Art Lesson 8, Part 2
Find out what Essential Oil Paints are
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Essential Oil Paints
Our Palette, the Old Masters .Academy ™ Palette, consists of both historical pigments used by Old Masters, as well as pigments manufactured centuries later after the Old Masters; and two pigments picked for the palette were invented in the 1920s.
It is not possible to reproduce all pigments and mediums that the Old Masters used, besides we do not have such an intention – as the Old Masters’ “secrets” lies not in TOOLS but in METHODS of Painting; that’s why we learn how to paint like the Old Masters, using modern Materials. Our Palette consists of the most reliable paints you can depend on – all chosen Colors are based on the Colors’ endurance characteristics and also on their aesthetic look.
Let’s start reviewing all Oil Colors and Oil Pigments we have on our Palette.
1. Titanium White
Whites are the most important and most used paints on our Palette. Almost half of the paints used in painting account for Whites. This is why it is very important to choose the right Whites and not compromise on quality. We have two options on The Old Masters .Academy ™ Palette – Titanium White and Zinc White. Each of them are efficient in certain circumstances and each is designed for different painting methods. We can roughly differentiate them as Opaque White and Glazing White.
Let’s start with Titanium White, which is a very Opaque paint and actually is the whitest of all whites, which results in great covering power. Its hiding power is almost twice the Lead White which was a historical pigment of the Old Masters. With Titanium White it is easier to paint over incorrect passages, even if they are very dark. Some disadvantages of Titanium White is that it Dries Very Slowly and also it has the ability to yellow, especially with excess oil added to the paint. We need to remember, that Titanium White with added Ultramarine or Cadmium gives fragile mixtures. This White is ideal for Underpainting, which should be dense and opaque. Titanium White is a part of the Limited Titian Palette. Later, we will talk about Titian’s Palette in detail.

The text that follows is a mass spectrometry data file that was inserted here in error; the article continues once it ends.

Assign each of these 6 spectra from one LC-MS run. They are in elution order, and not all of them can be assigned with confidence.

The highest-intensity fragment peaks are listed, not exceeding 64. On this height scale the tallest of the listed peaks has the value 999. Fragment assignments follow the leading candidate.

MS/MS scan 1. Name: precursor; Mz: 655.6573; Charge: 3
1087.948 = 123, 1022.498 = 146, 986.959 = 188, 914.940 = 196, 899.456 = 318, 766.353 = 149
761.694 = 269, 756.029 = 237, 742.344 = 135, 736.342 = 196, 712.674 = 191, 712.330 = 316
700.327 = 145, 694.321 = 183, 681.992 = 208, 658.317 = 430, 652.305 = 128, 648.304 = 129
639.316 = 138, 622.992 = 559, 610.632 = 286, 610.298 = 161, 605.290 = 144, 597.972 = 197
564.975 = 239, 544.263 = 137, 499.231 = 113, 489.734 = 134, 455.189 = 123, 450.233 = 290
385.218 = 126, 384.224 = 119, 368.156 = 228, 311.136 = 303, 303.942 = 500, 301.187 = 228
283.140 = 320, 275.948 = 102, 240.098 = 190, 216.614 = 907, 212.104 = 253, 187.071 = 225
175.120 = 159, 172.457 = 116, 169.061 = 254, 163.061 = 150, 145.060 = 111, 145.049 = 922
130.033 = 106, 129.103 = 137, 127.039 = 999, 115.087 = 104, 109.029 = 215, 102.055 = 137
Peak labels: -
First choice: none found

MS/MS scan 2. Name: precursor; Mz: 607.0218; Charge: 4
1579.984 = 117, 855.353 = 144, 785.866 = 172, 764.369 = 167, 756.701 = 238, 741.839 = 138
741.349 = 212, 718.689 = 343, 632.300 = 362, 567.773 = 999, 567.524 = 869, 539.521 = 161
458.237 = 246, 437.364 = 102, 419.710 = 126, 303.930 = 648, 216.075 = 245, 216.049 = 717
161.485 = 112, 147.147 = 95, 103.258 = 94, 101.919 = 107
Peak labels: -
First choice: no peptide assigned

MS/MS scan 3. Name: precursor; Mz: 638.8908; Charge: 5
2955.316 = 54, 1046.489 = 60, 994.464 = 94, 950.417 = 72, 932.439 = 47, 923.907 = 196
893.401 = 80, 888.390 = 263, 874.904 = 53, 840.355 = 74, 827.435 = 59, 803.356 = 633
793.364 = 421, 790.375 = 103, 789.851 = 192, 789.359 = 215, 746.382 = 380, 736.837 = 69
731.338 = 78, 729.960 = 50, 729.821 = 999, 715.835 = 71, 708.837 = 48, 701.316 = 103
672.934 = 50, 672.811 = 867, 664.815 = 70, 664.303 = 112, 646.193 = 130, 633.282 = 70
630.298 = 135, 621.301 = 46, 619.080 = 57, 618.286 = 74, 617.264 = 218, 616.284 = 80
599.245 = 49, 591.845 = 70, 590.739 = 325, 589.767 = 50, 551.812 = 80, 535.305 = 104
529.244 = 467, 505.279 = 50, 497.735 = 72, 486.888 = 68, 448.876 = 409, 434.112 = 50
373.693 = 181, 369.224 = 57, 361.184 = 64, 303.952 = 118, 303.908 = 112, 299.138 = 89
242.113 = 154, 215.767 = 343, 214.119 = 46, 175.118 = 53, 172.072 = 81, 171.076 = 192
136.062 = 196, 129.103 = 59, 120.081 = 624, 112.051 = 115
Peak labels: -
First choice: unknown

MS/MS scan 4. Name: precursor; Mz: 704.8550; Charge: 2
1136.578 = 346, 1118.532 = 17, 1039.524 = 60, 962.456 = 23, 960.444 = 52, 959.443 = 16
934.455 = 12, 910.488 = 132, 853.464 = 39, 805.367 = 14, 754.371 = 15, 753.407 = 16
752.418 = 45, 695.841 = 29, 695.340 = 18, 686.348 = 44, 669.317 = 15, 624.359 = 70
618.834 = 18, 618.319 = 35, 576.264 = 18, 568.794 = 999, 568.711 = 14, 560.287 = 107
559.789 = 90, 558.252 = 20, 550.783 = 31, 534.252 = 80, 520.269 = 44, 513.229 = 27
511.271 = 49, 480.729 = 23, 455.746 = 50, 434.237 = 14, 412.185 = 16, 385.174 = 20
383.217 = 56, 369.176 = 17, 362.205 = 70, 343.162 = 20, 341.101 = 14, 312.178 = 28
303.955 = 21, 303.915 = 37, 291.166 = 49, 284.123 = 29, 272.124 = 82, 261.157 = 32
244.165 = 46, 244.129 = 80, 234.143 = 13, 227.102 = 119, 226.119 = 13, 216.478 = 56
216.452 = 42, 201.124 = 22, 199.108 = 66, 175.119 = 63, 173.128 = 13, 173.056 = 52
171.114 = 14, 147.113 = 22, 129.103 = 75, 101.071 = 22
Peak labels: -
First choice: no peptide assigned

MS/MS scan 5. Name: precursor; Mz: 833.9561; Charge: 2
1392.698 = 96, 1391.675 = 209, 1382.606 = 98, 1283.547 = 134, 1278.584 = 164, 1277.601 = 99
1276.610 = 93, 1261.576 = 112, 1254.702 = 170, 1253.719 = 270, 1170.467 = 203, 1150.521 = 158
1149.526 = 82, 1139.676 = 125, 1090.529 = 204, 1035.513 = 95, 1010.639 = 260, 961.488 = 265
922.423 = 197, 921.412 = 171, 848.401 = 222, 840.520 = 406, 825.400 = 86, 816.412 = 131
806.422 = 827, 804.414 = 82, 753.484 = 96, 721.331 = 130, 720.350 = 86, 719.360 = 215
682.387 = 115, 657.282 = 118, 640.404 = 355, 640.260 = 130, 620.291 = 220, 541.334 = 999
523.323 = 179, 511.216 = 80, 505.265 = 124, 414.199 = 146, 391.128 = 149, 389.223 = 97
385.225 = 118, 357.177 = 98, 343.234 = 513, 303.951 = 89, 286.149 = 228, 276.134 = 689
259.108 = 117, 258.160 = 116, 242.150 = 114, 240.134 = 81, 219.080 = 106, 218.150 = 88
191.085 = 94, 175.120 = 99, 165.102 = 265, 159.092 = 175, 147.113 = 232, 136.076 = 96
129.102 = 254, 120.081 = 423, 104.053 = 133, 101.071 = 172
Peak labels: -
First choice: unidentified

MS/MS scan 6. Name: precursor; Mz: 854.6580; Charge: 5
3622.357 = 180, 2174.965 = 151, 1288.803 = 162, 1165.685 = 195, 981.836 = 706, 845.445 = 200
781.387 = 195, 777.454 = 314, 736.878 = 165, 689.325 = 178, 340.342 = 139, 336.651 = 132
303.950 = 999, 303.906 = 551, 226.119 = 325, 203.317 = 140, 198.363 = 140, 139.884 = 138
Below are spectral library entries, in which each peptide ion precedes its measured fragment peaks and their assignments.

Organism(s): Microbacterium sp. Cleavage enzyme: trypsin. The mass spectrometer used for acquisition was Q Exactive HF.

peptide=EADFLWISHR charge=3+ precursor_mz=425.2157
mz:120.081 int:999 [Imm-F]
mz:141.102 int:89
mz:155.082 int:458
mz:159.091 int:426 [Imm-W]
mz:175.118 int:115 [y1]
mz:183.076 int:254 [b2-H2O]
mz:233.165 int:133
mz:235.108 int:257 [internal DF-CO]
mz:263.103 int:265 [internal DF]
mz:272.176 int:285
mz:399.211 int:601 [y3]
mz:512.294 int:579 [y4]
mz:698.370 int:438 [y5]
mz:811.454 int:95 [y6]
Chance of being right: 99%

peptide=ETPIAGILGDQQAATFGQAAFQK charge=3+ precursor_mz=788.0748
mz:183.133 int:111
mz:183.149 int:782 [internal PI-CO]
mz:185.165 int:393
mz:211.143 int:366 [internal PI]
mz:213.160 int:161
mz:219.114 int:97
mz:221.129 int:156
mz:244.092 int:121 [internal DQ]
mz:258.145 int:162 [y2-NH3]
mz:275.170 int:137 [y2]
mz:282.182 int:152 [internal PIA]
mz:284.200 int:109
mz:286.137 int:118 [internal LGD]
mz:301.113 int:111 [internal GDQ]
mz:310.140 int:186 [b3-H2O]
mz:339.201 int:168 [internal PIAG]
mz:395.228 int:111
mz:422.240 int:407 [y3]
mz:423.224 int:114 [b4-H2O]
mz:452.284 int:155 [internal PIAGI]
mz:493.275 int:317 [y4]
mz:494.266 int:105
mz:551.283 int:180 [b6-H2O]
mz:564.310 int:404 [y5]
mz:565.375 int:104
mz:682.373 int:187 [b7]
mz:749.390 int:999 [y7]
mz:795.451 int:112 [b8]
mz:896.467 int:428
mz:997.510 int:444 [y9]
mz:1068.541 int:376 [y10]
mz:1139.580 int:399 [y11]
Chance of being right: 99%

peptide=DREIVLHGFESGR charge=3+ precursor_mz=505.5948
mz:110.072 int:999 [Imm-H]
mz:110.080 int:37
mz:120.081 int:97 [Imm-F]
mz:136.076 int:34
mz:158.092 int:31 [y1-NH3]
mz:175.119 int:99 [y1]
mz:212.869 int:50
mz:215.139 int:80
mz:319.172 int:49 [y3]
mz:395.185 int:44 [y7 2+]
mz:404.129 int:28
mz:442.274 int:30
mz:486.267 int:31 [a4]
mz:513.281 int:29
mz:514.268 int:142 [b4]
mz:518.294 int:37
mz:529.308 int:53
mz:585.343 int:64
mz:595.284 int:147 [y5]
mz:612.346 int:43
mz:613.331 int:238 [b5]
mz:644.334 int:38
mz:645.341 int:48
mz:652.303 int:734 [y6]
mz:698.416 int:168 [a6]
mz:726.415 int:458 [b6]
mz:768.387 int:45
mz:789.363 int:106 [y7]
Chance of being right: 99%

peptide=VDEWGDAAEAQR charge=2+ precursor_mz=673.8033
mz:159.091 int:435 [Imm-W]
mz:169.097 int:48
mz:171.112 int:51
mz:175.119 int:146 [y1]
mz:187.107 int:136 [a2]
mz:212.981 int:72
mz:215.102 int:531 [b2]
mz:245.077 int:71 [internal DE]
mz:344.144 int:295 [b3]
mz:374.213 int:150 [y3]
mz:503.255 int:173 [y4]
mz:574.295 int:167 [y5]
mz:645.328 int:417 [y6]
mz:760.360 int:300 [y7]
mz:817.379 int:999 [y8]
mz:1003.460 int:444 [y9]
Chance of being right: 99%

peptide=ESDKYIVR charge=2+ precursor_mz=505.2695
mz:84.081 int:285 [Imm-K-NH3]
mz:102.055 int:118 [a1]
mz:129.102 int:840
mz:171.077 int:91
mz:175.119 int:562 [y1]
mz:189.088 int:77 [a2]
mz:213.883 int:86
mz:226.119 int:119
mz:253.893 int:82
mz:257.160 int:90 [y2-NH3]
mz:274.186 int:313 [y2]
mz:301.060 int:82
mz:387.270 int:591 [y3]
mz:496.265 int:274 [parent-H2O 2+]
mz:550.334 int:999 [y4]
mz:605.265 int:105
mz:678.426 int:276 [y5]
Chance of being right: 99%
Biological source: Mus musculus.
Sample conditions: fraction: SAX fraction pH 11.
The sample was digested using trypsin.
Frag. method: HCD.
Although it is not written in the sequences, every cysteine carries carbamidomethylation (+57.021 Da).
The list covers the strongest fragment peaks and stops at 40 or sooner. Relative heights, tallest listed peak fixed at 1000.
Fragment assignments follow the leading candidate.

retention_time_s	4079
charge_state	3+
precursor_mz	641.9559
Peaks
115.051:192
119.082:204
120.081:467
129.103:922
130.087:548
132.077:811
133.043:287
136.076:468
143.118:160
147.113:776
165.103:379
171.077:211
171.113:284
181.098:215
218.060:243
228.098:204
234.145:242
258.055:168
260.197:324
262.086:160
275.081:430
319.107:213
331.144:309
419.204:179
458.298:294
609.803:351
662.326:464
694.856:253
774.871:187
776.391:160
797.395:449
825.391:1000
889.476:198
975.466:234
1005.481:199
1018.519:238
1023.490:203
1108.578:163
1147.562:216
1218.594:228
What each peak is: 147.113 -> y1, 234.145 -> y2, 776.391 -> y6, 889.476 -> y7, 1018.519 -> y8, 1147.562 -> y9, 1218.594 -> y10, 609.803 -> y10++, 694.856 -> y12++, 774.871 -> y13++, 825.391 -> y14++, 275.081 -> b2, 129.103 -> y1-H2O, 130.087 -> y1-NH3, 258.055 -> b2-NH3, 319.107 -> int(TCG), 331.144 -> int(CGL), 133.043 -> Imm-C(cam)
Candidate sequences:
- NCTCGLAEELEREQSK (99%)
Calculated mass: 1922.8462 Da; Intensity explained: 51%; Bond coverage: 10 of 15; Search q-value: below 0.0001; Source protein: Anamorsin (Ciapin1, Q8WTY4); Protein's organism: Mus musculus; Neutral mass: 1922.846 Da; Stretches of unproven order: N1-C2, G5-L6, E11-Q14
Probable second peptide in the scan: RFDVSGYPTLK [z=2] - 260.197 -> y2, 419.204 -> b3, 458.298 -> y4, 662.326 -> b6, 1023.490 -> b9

And just for the curious: Titanium White paint appeared on the market in 1920.
2. Zinc White
Due to the toxicity of a Lead White, there were numerous attempts in the past to make White paint from safer materials. In 1840 an inexpensive and non-poisonous Zinc White was invented. This paint can compete with Lead White in all aspects.
Zinc White is a Slow Drying White paint with cold transparency and a bluish undertone. It is not active in mixes and it lightens other colours economically. Zinc White is a flexible paint – it could be successfully used as paint for semi-transparent glazing, called Velaturas; for the Scumbling method, as well as for Alla Prima painting.
There are both positive and negative qualities that characterize Zinc White.
The positive properties of Zinc White include low toxicity, it is completely resistance to light, and it has the ability to help make strong durable mixtures with stable paints.
Negative characteristics of Zinc White include: it has a very weak ability to cover, its drying time influences the drying time in mixes; it can make paint surfaces fragile, it has a tendency to crack and eventually this can cause lamination; and also it has a tendency to absorb a large amount of oil. Layers applied more or less opaquely can become transparent over time.
Ideally, paintings that are painted with Zinc White should not be removed from the stretcher bars and be rolled up.
Titanium and Zinc Whites have their pluses and minuses. However the mixture of both can compensate each other. Performance is better when you mix both pigments and you can mix both pigments yourself or acquire a premixed tube of paint as in the example named “Titanium White 2”.